Origin of ethnic cleansing
Words nearby ethnic cleansing
How to use ethnic cleansing in a sentence
Abiy, a Nobel Peace Prize laureate, now speaks in tones threatening ethnic cleansing — promising, for example, to “bury” his opponents, in a post censored by Facebook.Ethiopia's Tigray Conflict Demands International Attention. Time Is Running Out|Aanu Adeoye|November 16, 2021|Time
The “need” for ethnic cleansing can pop up in casual conversations on politics among friends or family.
But a 2011 study of genetic evidence from 30 ethnic groups in India disproved this theory.
His New Deal Coalition brought together Southerners, Northern ethnic minorities, and urban blacks under the same banner.Steve Scalise Shows There’s a Fine Line Between Confederate & Southern|Lloyd Green|January 2, 2015|DAILY BEAST
He proposed among other things that police departments must better reflect the ethnic makeup of the populace.
How does a complicated ethnic background inform someone's experiences?
Army officials also allege that he worked for ethnic rebels as a “communications captain.”Hope and Change? Burma Kills a Journalist Before Obama Arrives|Joshua Carroll|November 11, 2014|DAILY BEAST
The objects in the engraving are probably the shears, comb, ladle, and an unknown instrument used for cleansing wool.The Catacombs of Rome|William Henry Withrow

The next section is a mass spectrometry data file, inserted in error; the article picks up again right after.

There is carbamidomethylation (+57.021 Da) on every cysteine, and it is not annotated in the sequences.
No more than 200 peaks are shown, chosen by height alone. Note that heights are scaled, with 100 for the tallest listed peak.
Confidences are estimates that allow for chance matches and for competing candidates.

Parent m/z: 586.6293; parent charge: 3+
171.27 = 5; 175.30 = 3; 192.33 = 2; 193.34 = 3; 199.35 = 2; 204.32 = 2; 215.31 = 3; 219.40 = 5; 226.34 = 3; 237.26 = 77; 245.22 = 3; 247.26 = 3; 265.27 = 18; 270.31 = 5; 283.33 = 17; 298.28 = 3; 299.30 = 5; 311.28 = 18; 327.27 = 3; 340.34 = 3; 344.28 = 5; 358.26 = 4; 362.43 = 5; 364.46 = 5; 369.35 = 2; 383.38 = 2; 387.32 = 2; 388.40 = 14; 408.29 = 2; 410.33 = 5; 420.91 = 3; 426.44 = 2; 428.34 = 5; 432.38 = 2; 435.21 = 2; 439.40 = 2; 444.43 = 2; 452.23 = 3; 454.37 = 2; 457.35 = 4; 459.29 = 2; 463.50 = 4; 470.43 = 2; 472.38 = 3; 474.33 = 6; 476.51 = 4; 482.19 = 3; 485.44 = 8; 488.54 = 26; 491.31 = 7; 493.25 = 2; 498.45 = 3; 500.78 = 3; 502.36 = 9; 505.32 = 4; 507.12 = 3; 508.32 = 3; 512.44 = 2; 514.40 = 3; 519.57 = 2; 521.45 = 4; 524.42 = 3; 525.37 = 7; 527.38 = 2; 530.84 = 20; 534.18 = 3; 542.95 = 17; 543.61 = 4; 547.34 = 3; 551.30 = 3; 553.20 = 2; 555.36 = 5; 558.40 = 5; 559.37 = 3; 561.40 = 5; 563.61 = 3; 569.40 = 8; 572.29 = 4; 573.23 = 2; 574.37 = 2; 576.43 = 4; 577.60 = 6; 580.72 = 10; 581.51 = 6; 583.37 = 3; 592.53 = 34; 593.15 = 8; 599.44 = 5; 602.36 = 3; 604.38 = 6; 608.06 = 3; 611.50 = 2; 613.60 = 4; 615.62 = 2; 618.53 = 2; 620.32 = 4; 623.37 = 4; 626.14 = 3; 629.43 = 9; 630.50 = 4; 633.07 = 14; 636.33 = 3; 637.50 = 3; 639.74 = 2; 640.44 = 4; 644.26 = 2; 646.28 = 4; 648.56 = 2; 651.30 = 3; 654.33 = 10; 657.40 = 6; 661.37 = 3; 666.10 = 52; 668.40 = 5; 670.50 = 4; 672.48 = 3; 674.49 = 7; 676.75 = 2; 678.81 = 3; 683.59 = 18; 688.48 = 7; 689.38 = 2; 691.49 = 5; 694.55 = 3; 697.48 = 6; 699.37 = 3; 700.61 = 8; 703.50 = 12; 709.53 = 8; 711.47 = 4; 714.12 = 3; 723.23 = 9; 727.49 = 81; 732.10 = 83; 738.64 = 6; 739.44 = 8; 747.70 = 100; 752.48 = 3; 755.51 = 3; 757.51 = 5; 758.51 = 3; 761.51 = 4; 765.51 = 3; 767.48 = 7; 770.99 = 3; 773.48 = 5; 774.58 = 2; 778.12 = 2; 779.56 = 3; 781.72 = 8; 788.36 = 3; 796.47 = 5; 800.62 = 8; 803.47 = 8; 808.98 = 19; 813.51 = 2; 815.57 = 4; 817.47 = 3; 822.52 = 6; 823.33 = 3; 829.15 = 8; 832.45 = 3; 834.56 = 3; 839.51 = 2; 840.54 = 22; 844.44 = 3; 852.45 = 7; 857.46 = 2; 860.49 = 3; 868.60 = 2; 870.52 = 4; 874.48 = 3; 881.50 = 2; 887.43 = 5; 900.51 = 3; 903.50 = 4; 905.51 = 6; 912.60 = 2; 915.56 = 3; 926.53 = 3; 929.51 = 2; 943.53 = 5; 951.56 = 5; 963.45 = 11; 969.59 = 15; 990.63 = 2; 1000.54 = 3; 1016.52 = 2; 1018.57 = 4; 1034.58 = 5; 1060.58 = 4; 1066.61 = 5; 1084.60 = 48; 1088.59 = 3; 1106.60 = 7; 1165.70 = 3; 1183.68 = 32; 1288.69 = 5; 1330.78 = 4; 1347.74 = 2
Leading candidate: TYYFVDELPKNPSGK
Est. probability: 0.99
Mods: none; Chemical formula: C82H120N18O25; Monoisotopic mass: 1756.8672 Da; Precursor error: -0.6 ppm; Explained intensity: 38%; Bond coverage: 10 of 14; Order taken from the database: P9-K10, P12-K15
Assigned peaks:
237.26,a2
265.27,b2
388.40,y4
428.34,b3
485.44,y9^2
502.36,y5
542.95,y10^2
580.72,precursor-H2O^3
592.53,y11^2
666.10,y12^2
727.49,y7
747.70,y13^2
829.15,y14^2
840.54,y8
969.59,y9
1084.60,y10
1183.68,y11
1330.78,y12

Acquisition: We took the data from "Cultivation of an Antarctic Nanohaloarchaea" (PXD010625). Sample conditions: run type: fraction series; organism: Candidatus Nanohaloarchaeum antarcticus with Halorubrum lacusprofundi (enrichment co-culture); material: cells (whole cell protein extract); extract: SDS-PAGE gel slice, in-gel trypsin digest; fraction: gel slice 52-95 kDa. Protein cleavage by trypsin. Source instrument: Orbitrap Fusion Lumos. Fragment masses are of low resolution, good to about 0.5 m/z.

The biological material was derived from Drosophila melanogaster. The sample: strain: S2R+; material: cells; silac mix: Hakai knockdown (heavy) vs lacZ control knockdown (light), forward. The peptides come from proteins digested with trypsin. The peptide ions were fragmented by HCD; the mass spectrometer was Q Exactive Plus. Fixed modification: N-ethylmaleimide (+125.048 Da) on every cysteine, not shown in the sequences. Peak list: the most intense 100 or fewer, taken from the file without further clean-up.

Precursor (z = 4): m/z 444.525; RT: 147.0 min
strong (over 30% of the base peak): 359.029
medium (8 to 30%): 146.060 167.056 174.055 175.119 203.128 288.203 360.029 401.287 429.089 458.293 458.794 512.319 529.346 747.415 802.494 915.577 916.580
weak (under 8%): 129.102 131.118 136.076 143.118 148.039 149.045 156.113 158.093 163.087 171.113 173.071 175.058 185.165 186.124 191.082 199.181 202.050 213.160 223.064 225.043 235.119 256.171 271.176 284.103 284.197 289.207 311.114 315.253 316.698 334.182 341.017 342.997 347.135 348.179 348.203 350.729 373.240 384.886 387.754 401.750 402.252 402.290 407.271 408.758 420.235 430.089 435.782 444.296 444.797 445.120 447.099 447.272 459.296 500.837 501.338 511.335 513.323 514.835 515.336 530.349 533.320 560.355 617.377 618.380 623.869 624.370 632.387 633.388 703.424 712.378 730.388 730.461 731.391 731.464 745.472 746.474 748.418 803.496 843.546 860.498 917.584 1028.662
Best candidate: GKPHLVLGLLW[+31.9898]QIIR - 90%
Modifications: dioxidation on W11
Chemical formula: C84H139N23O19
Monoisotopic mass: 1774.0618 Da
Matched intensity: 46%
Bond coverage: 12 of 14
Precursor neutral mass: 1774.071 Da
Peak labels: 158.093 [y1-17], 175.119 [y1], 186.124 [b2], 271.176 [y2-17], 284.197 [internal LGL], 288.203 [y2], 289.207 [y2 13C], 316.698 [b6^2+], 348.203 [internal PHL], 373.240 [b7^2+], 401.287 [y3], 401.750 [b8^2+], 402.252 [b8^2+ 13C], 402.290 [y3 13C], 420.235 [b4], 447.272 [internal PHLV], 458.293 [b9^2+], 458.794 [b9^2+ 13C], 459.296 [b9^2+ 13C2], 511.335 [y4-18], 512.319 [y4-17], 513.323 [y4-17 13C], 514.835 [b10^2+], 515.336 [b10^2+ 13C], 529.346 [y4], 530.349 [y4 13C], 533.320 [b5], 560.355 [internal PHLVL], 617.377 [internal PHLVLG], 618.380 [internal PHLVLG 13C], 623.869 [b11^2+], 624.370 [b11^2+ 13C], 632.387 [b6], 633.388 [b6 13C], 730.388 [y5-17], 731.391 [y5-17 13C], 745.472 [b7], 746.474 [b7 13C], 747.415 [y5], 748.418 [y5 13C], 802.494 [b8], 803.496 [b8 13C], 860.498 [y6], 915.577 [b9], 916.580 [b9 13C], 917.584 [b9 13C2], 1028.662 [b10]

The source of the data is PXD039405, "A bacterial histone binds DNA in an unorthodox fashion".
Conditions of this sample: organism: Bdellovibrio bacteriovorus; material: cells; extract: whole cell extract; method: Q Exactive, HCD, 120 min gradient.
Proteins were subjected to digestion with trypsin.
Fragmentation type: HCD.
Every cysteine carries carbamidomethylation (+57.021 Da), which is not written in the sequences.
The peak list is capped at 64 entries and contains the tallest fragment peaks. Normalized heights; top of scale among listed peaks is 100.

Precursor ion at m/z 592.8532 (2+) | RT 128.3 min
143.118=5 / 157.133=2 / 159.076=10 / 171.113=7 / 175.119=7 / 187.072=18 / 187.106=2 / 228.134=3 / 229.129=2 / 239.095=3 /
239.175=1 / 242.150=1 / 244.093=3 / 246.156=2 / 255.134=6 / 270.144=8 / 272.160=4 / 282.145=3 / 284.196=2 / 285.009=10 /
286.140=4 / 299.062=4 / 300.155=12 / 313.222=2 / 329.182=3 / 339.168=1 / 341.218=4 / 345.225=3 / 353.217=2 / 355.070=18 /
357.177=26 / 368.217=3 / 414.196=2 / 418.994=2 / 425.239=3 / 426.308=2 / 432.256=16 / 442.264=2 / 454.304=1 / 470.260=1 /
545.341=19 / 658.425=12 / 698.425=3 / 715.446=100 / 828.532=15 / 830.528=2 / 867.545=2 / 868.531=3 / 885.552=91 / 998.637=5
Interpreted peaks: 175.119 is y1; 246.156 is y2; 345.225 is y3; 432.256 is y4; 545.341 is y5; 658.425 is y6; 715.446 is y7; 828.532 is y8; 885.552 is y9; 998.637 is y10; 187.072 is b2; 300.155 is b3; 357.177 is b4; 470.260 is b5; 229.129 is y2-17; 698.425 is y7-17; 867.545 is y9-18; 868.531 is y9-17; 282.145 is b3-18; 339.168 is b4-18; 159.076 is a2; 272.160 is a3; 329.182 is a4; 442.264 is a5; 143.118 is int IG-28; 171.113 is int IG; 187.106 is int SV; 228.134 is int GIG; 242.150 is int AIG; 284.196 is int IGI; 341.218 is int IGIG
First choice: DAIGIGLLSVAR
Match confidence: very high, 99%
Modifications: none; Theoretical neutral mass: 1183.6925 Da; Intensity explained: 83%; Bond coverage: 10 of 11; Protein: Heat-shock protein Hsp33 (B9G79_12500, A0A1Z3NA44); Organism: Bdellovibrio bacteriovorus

Therefore they now carried boughs and green branches and palms, for him that had given them good success in cleansing his place.The Bible, Douay-Rheims Version|Various
The present government, instead of constructing similar works, neglects even the repairs and requisite cleansing of this aqueduct.
They take pride in their hair, and are particularly careful about it, washing and cleansing it almost every day.
It was softer than a cleansing tissue, and probably even more flexible.The Professional Approach|Charles Leonard Harness
British Dictionary definitions for ethnic cleansing
Cultural definitions for ethnic cleansing
A euphemism to describe the forceful removal or genocide of minority ethnic groups (see ethnicity) during the breakup of Yugoslavia. It was used mainly to describe the Serbs' attacks on Muslims in Bosnia and Albanians in Kosovo. (See Slobodan Milosevic and Kosovo War.)